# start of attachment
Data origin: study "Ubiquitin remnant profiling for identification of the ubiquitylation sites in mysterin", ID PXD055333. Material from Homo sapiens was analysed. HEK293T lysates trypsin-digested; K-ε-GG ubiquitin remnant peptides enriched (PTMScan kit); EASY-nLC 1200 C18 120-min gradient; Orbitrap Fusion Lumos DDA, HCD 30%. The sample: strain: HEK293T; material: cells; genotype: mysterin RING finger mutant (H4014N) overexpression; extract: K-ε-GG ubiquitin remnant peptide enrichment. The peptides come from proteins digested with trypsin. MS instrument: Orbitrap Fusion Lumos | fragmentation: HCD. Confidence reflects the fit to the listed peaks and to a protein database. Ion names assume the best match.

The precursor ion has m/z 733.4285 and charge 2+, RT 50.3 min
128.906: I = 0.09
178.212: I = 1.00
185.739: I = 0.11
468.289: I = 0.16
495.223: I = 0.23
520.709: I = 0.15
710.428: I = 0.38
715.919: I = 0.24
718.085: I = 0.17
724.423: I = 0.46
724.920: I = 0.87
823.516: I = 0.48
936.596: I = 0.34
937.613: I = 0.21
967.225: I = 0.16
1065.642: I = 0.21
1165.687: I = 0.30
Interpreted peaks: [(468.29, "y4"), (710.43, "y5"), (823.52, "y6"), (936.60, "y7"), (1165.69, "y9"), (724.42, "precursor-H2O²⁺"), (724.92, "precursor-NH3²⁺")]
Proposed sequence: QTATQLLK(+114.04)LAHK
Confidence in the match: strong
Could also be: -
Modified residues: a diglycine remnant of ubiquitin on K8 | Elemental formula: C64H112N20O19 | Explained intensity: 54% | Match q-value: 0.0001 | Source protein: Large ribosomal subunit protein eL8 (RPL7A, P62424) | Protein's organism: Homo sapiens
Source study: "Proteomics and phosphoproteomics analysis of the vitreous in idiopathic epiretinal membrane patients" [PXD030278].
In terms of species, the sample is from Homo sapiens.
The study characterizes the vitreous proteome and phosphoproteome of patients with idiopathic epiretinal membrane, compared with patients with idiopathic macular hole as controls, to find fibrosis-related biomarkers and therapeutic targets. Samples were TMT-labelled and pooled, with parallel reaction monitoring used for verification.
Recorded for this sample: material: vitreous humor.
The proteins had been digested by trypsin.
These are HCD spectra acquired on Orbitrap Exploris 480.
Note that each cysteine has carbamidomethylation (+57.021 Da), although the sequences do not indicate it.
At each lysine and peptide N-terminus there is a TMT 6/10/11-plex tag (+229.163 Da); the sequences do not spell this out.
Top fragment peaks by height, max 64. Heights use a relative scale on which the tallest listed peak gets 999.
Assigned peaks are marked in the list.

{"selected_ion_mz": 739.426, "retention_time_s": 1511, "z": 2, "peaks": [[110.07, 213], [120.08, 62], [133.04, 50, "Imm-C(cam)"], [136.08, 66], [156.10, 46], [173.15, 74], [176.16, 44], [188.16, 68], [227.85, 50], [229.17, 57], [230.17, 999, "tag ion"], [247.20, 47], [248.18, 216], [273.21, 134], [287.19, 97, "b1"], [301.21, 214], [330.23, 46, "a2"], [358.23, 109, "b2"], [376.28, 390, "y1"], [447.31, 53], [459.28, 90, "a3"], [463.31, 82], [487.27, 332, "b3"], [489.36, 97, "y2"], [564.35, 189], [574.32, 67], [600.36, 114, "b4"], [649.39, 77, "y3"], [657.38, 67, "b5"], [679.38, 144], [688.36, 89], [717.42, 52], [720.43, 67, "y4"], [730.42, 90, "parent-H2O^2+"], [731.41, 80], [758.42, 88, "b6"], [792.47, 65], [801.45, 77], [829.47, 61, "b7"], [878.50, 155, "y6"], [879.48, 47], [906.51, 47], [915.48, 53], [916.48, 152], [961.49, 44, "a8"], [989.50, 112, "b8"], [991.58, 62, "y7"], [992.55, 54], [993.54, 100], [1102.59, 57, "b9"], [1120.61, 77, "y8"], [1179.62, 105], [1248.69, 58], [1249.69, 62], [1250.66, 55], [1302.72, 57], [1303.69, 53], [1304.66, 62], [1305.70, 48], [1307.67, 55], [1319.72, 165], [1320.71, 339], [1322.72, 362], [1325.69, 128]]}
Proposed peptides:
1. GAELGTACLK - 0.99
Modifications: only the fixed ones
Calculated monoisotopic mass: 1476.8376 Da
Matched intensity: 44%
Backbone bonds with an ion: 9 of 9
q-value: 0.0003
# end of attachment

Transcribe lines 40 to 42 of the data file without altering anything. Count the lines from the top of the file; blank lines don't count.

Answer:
Matched intensity: 44%
Backbone bonds with an ion: 9 of 9
q-value: 0.0003